The basic OKM interface

Figure 1. The basic OKM interface. Each resource in the system is manifested as a page. The triples involving that resource (whether as subject or object) are grouped by the role (type) to which they pertain. (For instance, the triple "Margaret Thatcher ratified Fixed Link Treaty" appears on the Margaret Thatcher page, in the box for the "PrimeMinister" role, since it involves Margaret Thatcher (as subject) and it pertains to Margaret Thatcher as a prime minister (rather than as a person or author.) This method of display reduces the cognitive overload of an unorganized, flat list of properties. The user can traverse the knowledge base by clicking on hyperlinks of related resources, or globally search for objects by any part of human-readable name (in the upper-right search box.)

Note that this approach goes beyond the low-level grouping that tools like OntoWiki (Auer 2006) and Platypus (Campanini 2004) provide, which simply omit duplicate subjects and predicates from the display when they are repeated in more than one triple. (This is reminiscent of the Turtle syntax (Beckett 2004), which allows groups of triples to be similarly compressed.) By contrast, OKM is grouping at a semantic, rather than a syntactic, level. It uses information about domains and ranges in order to intelligently cluster the properties visually by role.

Some interesting cases arise surrounding multi-role properties. Suppose a property in some imported data set has more than one domain or range specified for it? For example, if the predicate winsTripleCrownRace has both the domain Horse and the domain Competitor declared for it, it seems that the property is relevant to both of those roles. Hence, OKM's "Secretariat" page displays any winsTripleCrownRace triples in both role boxes. (Editing one automatically updates the other's display.) Conversely, what if a user adds a property to a role box A of resource X, and then later adds the same property to a different role box B of resource Y? Are they in fact asserting that Y is of also type A, and X of type B? Or are they merely saying that one possible domain of the property is type A, and another possible domain is B? (If a user added a veto property to a particular resource's Governor box, they would think it odd indeed if suddenly that resource also acquired a President box with the same property!) This situation seems insoluble without further clarification from the user. OKM currently chooses to disallow it simply by forcing the user to associate a property with only one domain (and range) when creating properties through the interface. (In the case above, a separate veto property with a distinct URI would have to be created for governors.)

4.4 Form-based, not Markup-based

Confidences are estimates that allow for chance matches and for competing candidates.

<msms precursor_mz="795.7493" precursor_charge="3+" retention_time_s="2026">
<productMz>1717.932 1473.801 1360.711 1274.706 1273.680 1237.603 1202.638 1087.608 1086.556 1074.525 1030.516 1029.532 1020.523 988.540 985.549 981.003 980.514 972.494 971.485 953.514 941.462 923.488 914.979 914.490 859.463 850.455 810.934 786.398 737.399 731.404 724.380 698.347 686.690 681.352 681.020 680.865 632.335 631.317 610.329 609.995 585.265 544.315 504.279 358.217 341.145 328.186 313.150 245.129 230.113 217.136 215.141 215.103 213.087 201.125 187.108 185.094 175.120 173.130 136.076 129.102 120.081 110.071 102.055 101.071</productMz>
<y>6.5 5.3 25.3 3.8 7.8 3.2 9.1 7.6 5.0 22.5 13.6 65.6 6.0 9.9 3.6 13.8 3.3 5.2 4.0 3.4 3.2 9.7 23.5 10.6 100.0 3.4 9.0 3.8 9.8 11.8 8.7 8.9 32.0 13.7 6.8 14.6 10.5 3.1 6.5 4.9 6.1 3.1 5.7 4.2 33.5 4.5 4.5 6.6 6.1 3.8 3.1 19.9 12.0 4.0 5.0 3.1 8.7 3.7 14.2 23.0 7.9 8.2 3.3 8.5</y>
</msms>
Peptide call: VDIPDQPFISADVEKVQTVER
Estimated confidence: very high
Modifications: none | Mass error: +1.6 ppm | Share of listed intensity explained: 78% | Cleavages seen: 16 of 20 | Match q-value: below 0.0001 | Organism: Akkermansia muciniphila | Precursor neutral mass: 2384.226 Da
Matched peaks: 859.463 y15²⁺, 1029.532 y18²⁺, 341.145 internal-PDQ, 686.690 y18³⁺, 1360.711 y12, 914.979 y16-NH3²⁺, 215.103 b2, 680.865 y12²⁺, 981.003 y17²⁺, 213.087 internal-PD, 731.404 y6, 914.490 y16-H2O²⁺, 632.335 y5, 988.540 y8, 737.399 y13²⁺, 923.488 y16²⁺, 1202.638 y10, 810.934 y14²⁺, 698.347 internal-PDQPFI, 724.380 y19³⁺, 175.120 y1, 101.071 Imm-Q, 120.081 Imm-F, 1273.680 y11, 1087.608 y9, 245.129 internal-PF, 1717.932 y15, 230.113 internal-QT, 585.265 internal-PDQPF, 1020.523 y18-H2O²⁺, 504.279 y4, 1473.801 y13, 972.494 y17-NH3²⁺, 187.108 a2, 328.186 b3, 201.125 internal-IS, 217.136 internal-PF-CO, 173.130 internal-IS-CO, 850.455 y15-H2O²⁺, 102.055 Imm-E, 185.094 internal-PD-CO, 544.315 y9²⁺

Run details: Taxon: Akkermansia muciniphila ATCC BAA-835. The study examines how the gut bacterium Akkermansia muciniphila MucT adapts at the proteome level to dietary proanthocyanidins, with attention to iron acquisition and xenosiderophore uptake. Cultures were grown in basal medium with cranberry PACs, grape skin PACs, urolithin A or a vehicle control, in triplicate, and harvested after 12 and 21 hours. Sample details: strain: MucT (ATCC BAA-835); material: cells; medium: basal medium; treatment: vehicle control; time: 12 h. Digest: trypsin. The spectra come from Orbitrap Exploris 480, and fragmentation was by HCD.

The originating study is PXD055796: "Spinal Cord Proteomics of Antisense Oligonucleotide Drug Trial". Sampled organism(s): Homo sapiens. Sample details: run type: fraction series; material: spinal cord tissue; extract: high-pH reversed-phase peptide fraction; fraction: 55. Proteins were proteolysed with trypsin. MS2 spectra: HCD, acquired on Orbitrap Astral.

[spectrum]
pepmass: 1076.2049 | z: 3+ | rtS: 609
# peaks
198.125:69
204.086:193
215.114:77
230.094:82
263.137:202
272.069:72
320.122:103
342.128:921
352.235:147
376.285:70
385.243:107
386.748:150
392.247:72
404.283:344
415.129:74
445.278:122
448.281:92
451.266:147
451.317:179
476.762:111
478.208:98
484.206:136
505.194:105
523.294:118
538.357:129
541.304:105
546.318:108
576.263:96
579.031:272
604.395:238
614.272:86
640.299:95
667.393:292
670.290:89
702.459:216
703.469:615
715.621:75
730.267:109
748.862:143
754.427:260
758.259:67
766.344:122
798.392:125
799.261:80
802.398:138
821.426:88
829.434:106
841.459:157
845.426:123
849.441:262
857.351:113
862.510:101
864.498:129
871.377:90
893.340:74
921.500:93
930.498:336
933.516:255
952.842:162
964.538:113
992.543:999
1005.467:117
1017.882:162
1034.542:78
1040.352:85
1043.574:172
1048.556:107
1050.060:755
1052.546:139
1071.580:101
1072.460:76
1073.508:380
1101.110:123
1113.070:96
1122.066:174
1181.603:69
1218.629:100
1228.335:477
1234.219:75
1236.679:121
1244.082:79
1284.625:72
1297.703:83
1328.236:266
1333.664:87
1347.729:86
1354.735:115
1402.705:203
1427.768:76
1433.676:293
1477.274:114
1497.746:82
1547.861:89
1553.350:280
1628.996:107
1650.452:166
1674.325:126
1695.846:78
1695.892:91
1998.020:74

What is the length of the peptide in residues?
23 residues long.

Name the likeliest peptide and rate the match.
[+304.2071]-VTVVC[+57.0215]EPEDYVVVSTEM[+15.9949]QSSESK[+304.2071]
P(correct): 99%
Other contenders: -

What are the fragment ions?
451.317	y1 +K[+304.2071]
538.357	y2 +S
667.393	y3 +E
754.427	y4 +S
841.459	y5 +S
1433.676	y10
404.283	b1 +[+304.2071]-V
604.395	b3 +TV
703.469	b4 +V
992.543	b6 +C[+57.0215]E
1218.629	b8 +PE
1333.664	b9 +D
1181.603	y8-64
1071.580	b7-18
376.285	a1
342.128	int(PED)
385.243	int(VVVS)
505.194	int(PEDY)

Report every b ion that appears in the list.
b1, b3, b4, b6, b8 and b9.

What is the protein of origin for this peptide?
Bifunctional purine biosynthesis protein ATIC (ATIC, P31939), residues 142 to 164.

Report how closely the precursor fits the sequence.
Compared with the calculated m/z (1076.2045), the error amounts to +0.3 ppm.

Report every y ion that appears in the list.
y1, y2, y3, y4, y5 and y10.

Applications like DreamWeaver (Adobe Systems 1997) and FrontPage (Microsoft Corporation 1997) made WWW authoring accessible to a whole new generation. Essentially, these tools allowed users to create HTML without knowing they were doing it. Hidden was not only the syntax, but also the very fact that the underlying representation of the page was in HTML at all. To the user, the artifact in question was a visual collage of text, fonts, colors, and images, and the job of the tool was to facilitate design of this artifact while masking the messy details. More generally, the obvious successes of graphical widget-based interfaces for the masses cannot be ignored. Although command-line interfaces offer unmatched power and flexibility in expression, it's certainly no accident that the MacIntosh interface design revolutionized the computing world, or that Windows replaced DOS, or that even Ubuntu Linux now features GUIs front-and-center. Many non-technical users simply prefer graphical, point-and-click interfaces.

When we probe the reasons for this phenomenon, we find at least three. First, the functions provided by a markup language are not easily discoverable. The user cannot effortlessly answer, "what are all the things I could possibly express?" and hence they can't readily perceive the boundaries of the tool. Second, a language-based interface does not aggressively guide the user towards probable success paths. The user cannot easily answer, "so what am I supposed to do?" without finding what seems to be a reasonable example and following its style. And thirdly, of course, language-based interfaces are not forgiving syntactically. A noninitiate has a much better chance of properly typing things into predefined fields than in articulating something correctly in a markup syntax.

At some level, requiring the user to enter free text, no matter how simple the syntax is made, will suffer from these liabilities. The inevitable result, we believe, is that a (probably large) class of users will simply not contribute Semantic Web data.